With the exception of actinium, they include the elements that are in the 3rd subgroup and additionally the so-called lathanoids. In total, there are 17 elements that belong to the rare earths,“ explains the precious metals expert Dr. Peter Riedi and contact person at EM Global Service AG, based in the Principality of Liechtenstein.

The term rare earths originates from the first discovery of these elements in the 18th century in Sweden and is derived from the fact that these elements were found at that time very rarely as single, but rather as a component of rare minerals from which they were then extracted. Dr. Peter Riedi comments: „In fact, rare earth elements are not as rare as initially thought. Most of them occur more frequently than, for example, the well-known elements lead, copper, gold or even platinum. These elements have earned the designation „rare“ insofar as larger deposits that are used for mining are indeed rare. Because rare earths are widely dispersed and occur in small quantities, they are often extracted as a byproduct of producing more common ores.“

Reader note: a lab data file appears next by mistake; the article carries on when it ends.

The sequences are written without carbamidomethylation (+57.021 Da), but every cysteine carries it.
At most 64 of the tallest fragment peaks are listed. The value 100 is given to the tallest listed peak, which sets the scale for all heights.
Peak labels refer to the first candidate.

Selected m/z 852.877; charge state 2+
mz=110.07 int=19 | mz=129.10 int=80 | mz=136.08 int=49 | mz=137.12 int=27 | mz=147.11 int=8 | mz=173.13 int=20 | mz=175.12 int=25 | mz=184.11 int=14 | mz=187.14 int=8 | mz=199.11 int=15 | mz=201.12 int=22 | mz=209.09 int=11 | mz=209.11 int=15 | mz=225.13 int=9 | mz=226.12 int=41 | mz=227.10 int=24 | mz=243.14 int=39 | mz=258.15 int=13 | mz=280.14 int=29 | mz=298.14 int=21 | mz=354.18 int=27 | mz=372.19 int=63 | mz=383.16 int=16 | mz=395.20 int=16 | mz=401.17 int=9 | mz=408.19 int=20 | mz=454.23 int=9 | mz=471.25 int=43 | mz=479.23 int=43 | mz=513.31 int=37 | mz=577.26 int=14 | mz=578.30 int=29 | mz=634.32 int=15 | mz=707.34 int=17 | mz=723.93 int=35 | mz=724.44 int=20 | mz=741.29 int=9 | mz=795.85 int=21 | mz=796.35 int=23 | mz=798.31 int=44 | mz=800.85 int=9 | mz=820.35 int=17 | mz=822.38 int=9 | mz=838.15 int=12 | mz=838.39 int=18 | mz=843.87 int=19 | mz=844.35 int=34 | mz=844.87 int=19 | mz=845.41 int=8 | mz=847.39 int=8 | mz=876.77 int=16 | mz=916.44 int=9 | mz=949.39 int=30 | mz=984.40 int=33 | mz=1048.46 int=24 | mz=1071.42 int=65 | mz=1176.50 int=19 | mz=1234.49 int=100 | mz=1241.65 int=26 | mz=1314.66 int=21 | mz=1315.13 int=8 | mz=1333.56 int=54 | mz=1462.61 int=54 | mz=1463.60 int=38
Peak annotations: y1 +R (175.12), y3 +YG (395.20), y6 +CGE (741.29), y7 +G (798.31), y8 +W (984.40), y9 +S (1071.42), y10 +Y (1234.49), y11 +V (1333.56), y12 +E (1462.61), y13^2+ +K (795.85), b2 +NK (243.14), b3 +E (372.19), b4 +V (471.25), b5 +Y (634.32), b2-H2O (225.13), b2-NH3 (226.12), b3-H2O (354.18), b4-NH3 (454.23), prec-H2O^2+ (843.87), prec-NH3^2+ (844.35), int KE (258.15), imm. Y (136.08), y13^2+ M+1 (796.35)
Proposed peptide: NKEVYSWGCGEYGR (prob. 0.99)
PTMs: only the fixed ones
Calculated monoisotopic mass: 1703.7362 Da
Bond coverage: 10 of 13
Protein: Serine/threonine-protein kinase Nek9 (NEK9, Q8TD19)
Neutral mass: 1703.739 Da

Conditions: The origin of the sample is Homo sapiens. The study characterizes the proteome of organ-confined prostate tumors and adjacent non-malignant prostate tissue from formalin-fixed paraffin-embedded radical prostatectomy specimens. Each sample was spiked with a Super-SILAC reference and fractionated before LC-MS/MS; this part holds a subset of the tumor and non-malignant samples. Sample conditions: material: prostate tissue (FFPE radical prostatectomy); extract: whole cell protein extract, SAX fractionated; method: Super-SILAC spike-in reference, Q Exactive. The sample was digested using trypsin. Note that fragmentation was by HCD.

Rare Earths: Mining and Uses

About 97 percent of rare earths are mined in China. But not only is the use of rare earths for everyday technologies questionable, but the mining and extraction of the precious commodity is also considered less than environmentally friendly. Often, the rare earth metals are washed out of the earth with acids during their mining, resulting in toxic wastewater. In addition to the rather environmentally damaging mining of the rare earths, there is another problem in dealing with this important natural resource: the recycling possibilities. Dr. Peter Riedi comments: „Every year, about 45 million tons of electronic waste are generated around the world. The rare earths are present in small quantities in almost all electrical appliances and can be recycled. However, this process is still proving very difficult with current technologies and is therefore not yet economical. Hopefully, in the field of e-waste recycling, many steps will be taken in the direction of economic viability in the coming years to promote the reuse of rare earths and thereby reduce environmentally harmful mining.“